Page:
Kelsey Stoyanova: Two-time UMaine alum and current graduate student named 2022 Maine Teacher of the Year
Kelsey Stoyanova remembers when it hit her that she’d been named 2022 Maine Teacher of Year. It was when she was entering the gym at Hampden’s Reeds Brook Middle School for an assembly where the big announcement was taking place. As the eighth-grade band played the opening chords of “Eye of the Tiger” by Survivor, Stoyanova walked into the assembly, raised her hands in the air, and took a moment to celebrate.
“I knew it could happen, but that’s when I realized that it really did happen,” says Stoyanova, an eighth-grade English teacher at Reeds Brook.
Typically, the Maine Teacher of the Year announcement is supposed to be a surprise. But before the assembly, Stoyanova says there were a few hints that something was up. The first hint was the assembly itself. Since COVID-19, Reeds Brook — like schools everywhere — has avoided most in-person gatherings. So, when her students started coming up to her to ask if she’d won, she had her suspicions.
“They were like, ‘In the gym, there’s balloons and banners and programs on the chairs.’ That’s when I first thought something was happening,” she says.
The assembly itself was kind of a blur. Stoyanova says it was special to have her family there for the announcement, including her husband and three-year-old son, as well as her parents and grandparents. Her high school speech teacher, former state Rep. Tori Kornfield, who had urged her to become a teacher, was there as well. Then came the speeches from her students.
“They were just so phenomenal, it was an amazing day,” she says.
Stoyanova was named 2021 Penobscot County Teacher of the Year in May. Later she was named a semi-finalist and ultimately a finalist for Maine Teacher of the Year. The assembly announcing her as the winner took place on Oct. 13, about three weeks after she and other finalists had their interviews with the selection committee in Augusta.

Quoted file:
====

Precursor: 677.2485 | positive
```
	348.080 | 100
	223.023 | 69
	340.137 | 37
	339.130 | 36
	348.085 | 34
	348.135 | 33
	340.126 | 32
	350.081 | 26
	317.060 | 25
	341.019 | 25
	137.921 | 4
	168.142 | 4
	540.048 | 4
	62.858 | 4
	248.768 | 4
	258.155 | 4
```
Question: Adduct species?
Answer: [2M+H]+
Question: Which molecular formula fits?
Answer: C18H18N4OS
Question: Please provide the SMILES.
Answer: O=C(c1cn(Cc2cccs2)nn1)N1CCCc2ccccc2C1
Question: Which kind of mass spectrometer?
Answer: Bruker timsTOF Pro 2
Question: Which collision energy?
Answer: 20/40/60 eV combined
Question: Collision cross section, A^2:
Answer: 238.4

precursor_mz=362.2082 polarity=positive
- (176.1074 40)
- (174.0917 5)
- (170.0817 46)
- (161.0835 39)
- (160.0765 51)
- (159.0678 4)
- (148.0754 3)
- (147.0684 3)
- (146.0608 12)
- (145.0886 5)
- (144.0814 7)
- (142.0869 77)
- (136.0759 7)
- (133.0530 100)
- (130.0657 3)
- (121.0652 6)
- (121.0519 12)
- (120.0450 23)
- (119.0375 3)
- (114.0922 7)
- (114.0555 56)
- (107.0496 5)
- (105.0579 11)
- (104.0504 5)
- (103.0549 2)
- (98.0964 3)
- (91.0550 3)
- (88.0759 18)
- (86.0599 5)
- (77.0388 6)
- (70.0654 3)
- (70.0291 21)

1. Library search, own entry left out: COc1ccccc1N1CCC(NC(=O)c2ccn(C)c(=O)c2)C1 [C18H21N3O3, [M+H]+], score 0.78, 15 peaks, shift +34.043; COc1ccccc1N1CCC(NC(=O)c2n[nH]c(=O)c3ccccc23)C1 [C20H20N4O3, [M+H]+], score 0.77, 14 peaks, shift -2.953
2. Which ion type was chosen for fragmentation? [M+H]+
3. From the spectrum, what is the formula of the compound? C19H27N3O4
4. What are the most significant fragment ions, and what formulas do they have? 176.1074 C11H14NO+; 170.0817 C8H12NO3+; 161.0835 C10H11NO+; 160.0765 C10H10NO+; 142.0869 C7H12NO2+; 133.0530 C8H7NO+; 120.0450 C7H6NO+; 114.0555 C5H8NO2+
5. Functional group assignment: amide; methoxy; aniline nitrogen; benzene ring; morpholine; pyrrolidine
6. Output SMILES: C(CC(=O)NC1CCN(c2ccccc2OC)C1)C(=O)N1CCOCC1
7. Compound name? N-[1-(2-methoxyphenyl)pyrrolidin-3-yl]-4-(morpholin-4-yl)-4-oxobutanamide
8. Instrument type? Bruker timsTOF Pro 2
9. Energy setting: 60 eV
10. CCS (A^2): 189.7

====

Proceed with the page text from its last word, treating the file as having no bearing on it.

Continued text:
Long before any of that, however, Stoyanova was an aspiring veterinarian, growing up in Bangor and graduating from Bangor High School before entering the University of Maine as a pre-vet major with designs on working with large animals. But after just a semester she remembered a talk she’d had during her junior year of high school with Kornfield, who told her that with her ability to listen and relate to people, she would be an outstanding teacher.
“Mrs. K, Tori, is 110% the reason I am a teacher right now. She put the bug in my ear, and I made the switch to secondary education. It was the best decision I’ve ever made,” says Stoyanova. “I really do feel like I was born to do this job.”
As an undergrad, Stoyanova did her student teaching at Reeds Brook before graduating in 2014 and getting a full-time job at the school. A few years later, when she was in just her second year of teaching, she decided to return to UMaine for a master’s degree in literacy education.
“As a second-year teacher, you’re still learning the ropes, you’re still figuring things out. But I was comfortable going into it, because I knew I’d be supported by the same people who already supported me in my undergrad,” she says.